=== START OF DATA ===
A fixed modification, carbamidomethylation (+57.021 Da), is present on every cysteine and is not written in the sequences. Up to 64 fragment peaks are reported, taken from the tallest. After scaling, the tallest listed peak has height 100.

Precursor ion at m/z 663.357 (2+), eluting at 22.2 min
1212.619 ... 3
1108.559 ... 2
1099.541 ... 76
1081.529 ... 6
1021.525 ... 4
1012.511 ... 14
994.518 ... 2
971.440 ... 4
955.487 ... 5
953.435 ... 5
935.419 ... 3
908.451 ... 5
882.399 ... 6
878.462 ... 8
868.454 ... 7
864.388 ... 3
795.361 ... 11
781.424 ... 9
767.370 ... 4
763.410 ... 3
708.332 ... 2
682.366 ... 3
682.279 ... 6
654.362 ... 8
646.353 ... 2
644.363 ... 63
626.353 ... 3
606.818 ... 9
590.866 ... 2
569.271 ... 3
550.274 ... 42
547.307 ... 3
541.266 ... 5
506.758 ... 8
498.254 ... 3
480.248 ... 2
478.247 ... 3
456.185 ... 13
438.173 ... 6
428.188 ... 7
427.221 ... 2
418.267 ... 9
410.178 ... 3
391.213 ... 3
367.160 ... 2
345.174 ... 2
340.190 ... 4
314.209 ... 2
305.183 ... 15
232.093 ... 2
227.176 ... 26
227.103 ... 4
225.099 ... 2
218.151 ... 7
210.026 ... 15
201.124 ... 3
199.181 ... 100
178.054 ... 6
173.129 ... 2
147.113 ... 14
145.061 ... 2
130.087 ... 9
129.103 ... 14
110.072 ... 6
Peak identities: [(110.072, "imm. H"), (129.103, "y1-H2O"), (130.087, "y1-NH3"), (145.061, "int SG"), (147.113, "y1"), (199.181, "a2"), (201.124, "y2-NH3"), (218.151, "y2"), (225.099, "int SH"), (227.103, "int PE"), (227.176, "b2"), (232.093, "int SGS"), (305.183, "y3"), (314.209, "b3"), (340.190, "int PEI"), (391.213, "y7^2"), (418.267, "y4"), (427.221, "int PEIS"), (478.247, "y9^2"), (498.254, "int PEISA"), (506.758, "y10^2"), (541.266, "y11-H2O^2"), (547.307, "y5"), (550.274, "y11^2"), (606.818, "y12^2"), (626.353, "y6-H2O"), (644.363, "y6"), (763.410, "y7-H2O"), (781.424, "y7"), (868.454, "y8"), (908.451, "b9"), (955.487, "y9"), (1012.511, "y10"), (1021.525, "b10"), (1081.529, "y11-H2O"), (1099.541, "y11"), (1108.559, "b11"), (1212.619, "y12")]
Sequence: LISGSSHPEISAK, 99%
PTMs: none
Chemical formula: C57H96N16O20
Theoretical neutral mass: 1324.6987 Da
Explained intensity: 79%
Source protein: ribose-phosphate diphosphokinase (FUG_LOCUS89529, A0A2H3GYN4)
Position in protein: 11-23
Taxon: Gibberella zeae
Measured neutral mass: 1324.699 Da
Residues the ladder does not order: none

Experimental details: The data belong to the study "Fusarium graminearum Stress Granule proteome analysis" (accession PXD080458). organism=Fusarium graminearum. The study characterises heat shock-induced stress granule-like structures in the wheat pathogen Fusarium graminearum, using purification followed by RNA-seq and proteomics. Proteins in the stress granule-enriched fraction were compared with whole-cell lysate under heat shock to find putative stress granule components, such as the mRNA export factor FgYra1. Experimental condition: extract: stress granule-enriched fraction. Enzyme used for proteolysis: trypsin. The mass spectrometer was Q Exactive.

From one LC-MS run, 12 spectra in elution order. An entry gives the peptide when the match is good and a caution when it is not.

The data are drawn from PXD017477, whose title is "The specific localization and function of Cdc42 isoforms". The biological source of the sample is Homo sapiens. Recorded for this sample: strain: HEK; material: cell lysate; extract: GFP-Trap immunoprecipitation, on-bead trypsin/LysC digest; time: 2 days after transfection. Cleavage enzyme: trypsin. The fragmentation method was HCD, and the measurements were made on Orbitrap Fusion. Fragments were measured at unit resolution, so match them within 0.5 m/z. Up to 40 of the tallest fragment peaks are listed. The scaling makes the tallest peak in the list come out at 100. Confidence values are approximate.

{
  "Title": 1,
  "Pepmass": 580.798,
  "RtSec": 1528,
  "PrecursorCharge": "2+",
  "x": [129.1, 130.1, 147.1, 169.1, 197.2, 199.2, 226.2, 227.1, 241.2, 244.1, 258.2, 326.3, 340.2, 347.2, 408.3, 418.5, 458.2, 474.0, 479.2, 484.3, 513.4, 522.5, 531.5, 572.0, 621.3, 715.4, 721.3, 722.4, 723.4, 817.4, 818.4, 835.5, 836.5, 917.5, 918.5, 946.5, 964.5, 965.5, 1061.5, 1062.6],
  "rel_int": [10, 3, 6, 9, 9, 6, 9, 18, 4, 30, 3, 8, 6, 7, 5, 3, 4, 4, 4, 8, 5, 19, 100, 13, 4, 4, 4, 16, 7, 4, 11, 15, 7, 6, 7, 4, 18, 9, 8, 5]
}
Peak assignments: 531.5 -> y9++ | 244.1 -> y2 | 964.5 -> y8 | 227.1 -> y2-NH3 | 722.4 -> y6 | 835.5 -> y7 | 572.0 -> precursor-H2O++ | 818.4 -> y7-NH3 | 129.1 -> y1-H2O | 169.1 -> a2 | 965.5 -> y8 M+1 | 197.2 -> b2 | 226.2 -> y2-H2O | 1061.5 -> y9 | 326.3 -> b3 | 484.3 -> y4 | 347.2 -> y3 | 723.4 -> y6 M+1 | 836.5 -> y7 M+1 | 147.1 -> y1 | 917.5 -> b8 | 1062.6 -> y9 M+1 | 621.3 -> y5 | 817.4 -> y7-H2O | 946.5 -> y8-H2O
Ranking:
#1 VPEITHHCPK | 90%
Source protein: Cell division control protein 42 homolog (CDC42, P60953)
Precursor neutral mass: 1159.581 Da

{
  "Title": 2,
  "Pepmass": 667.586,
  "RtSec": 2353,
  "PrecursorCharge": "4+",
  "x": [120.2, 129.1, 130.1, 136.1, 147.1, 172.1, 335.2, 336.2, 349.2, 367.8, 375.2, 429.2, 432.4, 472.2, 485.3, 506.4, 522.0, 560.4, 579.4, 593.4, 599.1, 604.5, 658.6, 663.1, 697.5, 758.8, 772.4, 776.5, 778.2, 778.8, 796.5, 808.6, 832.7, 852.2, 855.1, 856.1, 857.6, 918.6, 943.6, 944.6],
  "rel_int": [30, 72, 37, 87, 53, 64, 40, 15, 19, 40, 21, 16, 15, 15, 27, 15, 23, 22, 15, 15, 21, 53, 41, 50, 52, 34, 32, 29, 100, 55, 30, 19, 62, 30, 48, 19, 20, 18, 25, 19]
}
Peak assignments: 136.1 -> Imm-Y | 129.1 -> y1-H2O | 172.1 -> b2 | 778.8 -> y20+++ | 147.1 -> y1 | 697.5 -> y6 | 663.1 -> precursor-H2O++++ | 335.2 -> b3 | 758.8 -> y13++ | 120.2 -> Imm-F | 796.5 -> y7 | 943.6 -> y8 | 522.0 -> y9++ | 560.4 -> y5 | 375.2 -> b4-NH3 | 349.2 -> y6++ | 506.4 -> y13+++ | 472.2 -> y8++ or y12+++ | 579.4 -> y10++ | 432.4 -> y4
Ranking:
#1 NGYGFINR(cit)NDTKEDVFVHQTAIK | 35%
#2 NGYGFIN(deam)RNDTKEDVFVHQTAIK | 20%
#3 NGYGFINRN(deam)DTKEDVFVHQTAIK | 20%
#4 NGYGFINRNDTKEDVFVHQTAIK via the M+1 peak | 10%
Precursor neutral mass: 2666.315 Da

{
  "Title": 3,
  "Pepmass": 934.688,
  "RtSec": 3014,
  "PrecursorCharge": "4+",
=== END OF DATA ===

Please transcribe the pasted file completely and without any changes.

A fixed modification, carbamidomethylation (+57.021 Da), is present on every cysteine and is not written in the sequences. Up to 64 fragment peaks are reported, taken from the tallest. After scaling, the tallest listed peak has height 100.

Precursor ion at m/z 663.357 (2+), eluting at 22.2 min
1212.619 ... 3
1108.559 ... 2
1099.541 ... 76
1081.529 ... 6
1021.525 ... 4
1012.511 ... 14
994.518 ... 2
971.440 ... 4
955.487 ... 5
953.435 ... 5
935.419 ... 3
908.451 ... 5
882.399 ... 6
878.462 ... 8
868.454 ... 7
864.388 ... 3
795.361 ... 11
781.424 ... 9
767.370 ... 4
763.410 ... 3
708.332 ... 2
682.366 ... 3
682.279 ... 6
654.362 ... 8
646.353 ... 2
644.363 ... 63
626.353 ... 3
606.818 ... 9
590.866 ... 2
569.271 ... 3
550.274 ... 42
547.307 ... 3
541.266 ... 5
506.758 ... 8
498.254 ... 3
480.248 ... 2
478.247 ... 3
456.185 ... 13
438.173 ... 6
428.188 ... 7
427.221 ... 2
418.267 ... 9
410.178 ... 3
391.213 ... 3
367.160 ... 2
345.174 ... 2
340.190 ... 4
314.209 ... 2
305.183 ... 15
232.093 ... 2
227.176 ... 26
227.103 ... 4
225.099 ... 2
218.151 ... 7
210.026 ... 15
201.124 ... 3
199.181 ... 100
178.054 ... 6
173.129 ... 2
147.113 ... 14
145.061 ... 2
130.087 ... 9
129.103 ... 14
110.072 ... 6
Peak identities: [(110.072, "imm. H"), (129.103, "y1-H2O"), (130.087, "y1-NH3"), (145.061, "int SG"), (147.113, "y1"), (199.181, "a2"), (201.124, "y2-NH3"), (218.151, "y2"), (225.099, "int SH"), (227.103, "int PE"), (227.176, "b2"), (232.093, "int SGS"), (305.183, "y3"), (314.209, "b3"), (340.190, "int PEI"), (391.213, "y7^2"), (418.267, "y4"), (427.221, "int PEIS"), (478.247, "y9^2"), (498.254, "int PEISA"), (506.758, "y10^2"), (541.266, "y11-H2O^2"), (547.307, "y5"), (550.274, "y11^2"), (606.818, "y12^2"), (626.353, "y6-H2O"), (644.363, "y6"), (763.410, "y7-H2O"), (781.424, "y7"), (868.454, "y8"), (908.451, "b9"), (955.487, "y9"), (1012.511, "y10"), (1021.525, "b10"), (1081.529, "y11-H2O"), (1099.541, "y11"), (1108.559, "b11"), (1212.619, "y12")]
Sequence: LISGSSHPEISAK, 99%
PTMs: none
Chemical formula: C57H96N16O20
Theoretical neutral mass: 1324.6987 Da
Explained intensity: 79%
Source protein: ribose-phosphate diphosphokinase (FUG_LOCUS89529, A0A2H3GYN4)
Position in protein: 11-23
Taxon: Gibberella zeae
Measured neutral mass: 1324.699 Da
Residues the ladder does not order: none

Experimental details: The data belong to the study "Fusarium graminearum Stress Granule proteome analysis" (accession PXD080458). organism=Fusarium graminearum. The study characterises heat shock-induced stress granule-like structures in the wheat pathogen Fusarium graminearum, using purification followed by RNA-seq and proteomics. Proteins in the stress granule-enriched fraction were compared with whole-cell lysate under heat shock to find putative stress granule components, such as the mRNA export factor FgYra1. Experimental condition: extract: stress granule-enriched fraction. Enzyme used for proteolysis: trypsin. The mass spectrometer was Q Exactive.

From one LC-MS run, 12 spectra in elution order. An entry gives the peptide when the match is good and a caution when it is not.

The data are drawn from PXD017477, whose title is "The specific localization and function of Cdc42 isoforms". The biological source of the sample is Homo sapiens. Recorded for this sample: strain: HEK; material: cell lysate; extract: GFP-Trap immunoprecipitation, on-bead trypsin/LysC digest; time: 2 days after transfection. Cleavage enzyme: trypsin. The fragmentation method was HCD, and the measurements were made on Orbitrap Fusion. Fragments were measured at unit resolution, so match them within 0.5 m/z. Up to 40 of the tallest fragment peaks are listed. The scaling makes the tallest peak in the list come out at 100. Confidence values are approximate.

{
  "Title": 1,
  "Pepmass": 580.798,
  "RtSec": 1528,
  "PrecursorCharge": "2+",
  "x": [129.1, 130.1, 147.1, 169.1, 197.2, 199.2, 226.2, 227.1, 241.2, 244.1, 258.2, 326.3, 340.2, 347.2, 408.3, 418.5, 458.2, 474.0, 479.2, 484.3, 513.4, 522.5, 531.5, 572.0, 621.3, 715.4, 721.3, 722.4, 723.4, 817.4, 818.4, 835.5, 836.5, 917.5, 918.5, 946.5, 964.5, 965.5, 1061.5, 1062.6],
  "rel_int": [10, 3, 6, 9, 9, 6, 9, 18, 4, 30, 3, 8, 6, 7, 5, 3, 4, 4, 4, 8, 5, 19, 100, 13, 4, 4, 4, 16, 7, 4, 11, 15, 7, 6, 7, 4, 18, 9, 8, 5]
}
Peak assignments: 531.5 -> y9++ | 244.1 -> y2 | 964.5 -> y8 | 227.1 -> y2-NH3 | 722.4 -> y6 | 835.5 -> y7 | 572.0 -> precursor-H2O++ | 818.4 -> y7-NH3 | 129.1 -> y1-H2O | 169.1 -> a2 | 965.5 -> y8 M+1 | 197.2 -> b2 | 226.2 -> y2-H2O | 1061.5 -> y9 | 326.3 -> b3 | 484.3 -> y4 | 347.2 -> y3 | 723.4 -> y6 M+1 | 836.5 -> y7 M+1 | 147.1 -> y1 | 917.5 -> b8 | 1062.6 -> y9 M+1 | 621.3 -> y5 | 817.4 -> y7-H2O | 946.5 -> y8-H2O
Ranking:
#1 VPEITHHCPK | 90%
Source protein: Cell division control protein 42 homolog (CDC42, P60953)
Precursor neutral mass: 1159.581 Da

{
  "Title": 2,
  "Pepmass": 667.586,
  "RtSec": 2353,
  "PrecursorCharge": "4+",
  "x": [120.2, 129.1, 130.1, 136.1, 147.1, 172.1, 335.2, 336.2, 349.2, 367.8, 375.2, 429.2, 432.4, 472.2, 485.3, 506.4, 522.0, 560.4, 579.4, 593.4, 599.1, 604.5, 658.6, 663.1, 697.5, 758.8, 772.4, 776.5, 778.2, 778.8, 796.5, 808.6, 832.7, 852.2, 855.1, 856.1, 857.6, 918.6, 943.6, 944.6],
  "rel_int": [30, 72, 37, 87, 53, 64, 40, 15, 19, 40, 21, 16, 15, 15, 27, 15, 23, 22, 15, 15, 21, 53, 41, 50, 52, 34, 32, 29, 100, 55, 30, 19, 62, 30, 48, 19, 20, 18, 25, 19]
}
Peak assignments: 136.1 -> Imm-Y | 129.1 -> y1-H2O | 172.1 -> b2 | 778.8 -> y20+++ | 147.1 -> y1 | 697.5 -> y6 | 663.1 -> precursor-H2O++++ | 335.2 -> b3 | 758.8 -> y13++ | 120.2 -> Imm-F | 796.5 -> y7 | 943.6 -> y8 | 522.0 -> y9++ | 560.4 -> y5 | 375.2 -> b4-NH3 | 349.2 -> y6++ | 506.4 -> y13+++ | 472.2 -> y8++ or y12+++ | 579.4 -> y10++ | 432.4 -> y4
Ranking:
#1 NGYGFINR(cit)NDTKEDVFVHQTAIK | 35%
#2 NGYGFIN(deam)RNDTKEDVFVHQTAIK | 20%
#3 NGYGFINRN(deam)DTKEDVFVHQTAIK | 20%
#4 NGYGFINRNDTKEDVFVHQTAIK via the M+1 peak | 10%
Precursor neutral mass: 2666.315 Da

{
  "Title": 3,
  "Pepmass": 934.688,
  "RtSec": 3014,
  "PrecursorCharge": "4+",